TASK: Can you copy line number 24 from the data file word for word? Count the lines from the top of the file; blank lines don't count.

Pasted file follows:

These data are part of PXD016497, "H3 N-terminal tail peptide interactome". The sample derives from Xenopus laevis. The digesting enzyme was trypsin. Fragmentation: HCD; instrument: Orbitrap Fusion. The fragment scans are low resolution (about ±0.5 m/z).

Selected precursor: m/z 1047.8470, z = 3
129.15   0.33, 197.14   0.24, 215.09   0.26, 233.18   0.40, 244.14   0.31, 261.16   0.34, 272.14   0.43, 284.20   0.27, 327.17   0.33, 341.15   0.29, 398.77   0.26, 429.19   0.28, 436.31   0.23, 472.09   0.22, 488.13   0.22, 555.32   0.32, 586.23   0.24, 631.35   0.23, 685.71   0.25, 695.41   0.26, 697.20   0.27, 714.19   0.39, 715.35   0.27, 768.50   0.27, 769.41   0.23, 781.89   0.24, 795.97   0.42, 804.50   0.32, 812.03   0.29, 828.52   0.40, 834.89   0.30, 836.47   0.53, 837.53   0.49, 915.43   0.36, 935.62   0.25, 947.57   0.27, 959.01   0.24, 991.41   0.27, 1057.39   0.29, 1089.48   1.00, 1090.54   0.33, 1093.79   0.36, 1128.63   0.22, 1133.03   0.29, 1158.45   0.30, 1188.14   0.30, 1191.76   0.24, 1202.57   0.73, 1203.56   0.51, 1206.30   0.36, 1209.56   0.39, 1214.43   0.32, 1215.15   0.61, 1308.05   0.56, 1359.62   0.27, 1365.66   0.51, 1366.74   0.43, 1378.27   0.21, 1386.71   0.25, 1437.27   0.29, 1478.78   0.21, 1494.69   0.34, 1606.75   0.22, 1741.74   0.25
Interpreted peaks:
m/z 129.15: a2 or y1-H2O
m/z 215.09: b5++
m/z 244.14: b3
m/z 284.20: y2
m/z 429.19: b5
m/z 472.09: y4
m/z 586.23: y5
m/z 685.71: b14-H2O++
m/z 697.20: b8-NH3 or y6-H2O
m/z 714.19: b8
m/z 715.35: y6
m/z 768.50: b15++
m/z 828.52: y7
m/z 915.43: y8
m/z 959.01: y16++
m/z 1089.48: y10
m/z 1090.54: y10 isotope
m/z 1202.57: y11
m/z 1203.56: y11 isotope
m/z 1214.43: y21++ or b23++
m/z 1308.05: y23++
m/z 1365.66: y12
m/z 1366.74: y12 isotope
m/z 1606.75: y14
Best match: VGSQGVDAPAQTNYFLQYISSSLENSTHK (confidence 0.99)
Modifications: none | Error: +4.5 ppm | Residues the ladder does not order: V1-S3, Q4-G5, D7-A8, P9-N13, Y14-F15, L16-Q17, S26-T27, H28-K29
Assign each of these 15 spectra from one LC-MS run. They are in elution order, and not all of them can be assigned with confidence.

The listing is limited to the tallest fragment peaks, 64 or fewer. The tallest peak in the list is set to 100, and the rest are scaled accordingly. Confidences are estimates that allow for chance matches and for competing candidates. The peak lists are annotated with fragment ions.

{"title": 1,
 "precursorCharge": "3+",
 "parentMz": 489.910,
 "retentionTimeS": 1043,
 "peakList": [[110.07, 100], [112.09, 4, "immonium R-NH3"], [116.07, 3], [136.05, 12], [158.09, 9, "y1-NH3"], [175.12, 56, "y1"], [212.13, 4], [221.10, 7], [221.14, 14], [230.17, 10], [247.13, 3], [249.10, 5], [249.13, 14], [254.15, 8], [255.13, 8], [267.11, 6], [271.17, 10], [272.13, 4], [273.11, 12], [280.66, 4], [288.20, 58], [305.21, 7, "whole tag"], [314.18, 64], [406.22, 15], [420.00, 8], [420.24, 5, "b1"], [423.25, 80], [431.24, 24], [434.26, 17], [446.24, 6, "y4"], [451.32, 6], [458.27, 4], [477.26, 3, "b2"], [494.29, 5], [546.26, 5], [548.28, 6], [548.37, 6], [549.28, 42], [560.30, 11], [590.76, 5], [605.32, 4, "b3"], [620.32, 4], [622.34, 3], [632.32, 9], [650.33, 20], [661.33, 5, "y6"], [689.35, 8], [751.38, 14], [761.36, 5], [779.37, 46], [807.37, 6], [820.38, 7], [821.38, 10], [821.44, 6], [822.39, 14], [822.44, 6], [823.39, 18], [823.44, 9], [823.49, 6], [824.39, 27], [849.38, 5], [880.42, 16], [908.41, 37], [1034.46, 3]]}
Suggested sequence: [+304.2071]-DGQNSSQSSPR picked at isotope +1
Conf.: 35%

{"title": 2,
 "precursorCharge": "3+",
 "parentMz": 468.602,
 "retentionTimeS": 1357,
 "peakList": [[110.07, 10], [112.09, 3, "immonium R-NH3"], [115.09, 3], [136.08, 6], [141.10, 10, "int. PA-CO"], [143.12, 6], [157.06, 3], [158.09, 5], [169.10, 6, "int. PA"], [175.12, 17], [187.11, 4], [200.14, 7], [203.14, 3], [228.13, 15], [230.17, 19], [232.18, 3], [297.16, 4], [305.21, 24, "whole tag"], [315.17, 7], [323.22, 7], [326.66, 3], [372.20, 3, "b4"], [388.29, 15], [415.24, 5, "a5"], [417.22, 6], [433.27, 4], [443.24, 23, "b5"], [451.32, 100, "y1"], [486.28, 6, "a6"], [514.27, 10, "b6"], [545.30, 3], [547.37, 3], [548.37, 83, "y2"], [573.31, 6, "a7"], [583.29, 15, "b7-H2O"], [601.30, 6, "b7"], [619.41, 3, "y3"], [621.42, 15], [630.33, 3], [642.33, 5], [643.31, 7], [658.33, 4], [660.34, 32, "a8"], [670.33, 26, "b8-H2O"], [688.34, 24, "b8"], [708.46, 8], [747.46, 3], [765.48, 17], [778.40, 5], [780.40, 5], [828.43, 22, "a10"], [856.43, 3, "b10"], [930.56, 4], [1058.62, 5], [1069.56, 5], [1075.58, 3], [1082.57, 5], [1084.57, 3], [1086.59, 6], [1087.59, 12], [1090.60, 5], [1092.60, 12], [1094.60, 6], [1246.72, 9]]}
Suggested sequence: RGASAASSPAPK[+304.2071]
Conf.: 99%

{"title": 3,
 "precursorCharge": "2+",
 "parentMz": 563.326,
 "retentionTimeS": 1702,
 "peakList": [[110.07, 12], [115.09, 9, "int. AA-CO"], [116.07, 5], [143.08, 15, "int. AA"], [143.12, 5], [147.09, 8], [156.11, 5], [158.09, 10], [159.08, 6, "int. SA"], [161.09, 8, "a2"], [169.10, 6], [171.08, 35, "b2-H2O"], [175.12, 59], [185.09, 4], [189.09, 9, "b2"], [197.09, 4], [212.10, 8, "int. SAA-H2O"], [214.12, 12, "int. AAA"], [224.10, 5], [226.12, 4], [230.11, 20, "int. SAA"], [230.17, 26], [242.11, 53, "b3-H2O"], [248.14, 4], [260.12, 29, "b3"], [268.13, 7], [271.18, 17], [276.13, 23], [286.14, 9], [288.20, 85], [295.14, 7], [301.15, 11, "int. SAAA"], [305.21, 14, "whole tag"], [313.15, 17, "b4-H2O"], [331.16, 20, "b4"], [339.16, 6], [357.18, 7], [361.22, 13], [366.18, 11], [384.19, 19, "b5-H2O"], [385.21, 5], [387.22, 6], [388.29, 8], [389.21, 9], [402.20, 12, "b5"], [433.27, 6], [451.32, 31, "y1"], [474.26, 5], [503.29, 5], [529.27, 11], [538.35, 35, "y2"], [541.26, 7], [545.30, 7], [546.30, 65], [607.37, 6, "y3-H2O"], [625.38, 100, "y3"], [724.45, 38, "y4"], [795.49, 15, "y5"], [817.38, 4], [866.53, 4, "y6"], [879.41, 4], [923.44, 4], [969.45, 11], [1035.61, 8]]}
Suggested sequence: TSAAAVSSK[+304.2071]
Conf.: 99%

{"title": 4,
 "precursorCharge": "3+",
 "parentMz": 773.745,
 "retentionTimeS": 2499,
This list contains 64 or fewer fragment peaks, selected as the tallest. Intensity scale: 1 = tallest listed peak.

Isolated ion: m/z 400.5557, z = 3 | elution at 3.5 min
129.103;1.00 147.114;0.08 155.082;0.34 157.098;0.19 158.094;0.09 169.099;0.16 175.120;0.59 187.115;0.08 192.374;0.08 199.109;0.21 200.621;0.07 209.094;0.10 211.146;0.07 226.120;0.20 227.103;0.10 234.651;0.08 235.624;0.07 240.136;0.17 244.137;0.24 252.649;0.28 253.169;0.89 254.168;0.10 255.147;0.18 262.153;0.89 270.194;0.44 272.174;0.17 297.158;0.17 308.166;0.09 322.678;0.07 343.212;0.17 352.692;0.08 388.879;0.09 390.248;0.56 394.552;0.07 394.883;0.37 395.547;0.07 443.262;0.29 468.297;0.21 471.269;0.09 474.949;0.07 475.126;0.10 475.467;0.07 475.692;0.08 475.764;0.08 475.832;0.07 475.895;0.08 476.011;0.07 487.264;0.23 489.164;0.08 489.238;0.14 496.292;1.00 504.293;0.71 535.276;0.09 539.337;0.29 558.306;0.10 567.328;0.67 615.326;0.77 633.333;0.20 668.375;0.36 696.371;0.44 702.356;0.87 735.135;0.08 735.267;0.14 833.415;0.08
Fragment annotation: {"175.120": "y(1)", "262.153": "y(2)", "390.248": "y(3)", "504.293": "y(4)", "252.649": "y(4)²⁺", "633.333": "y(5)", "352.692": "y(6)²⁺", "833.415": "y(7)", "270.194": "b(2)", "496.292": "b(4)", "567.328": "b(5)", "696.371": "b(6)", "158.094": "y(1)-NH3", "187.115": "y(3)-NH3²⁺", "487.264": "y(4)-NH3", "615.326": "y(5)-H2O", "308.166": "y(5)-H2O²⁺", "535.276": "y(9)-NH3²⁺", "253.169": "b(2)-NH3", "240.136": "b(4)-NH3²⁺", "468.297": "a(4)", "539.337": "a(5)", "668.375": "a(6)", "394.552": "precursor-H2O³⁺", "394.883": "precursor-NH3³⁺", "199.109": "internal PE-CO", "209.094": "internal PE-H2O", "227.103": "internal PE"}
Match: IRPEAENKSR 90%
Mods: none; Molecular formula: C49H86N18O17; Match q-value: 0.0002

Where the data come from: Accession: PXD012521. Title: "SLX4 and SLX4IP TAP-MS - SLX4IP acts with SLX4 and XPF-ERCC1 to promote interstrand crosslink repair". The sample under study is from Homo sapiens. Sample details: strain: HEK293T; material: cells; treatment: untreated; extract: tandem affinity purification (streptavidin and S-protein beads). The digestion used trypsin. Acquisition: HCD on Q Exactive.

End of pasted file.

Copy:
m/z 1214.43: y21++ or b23++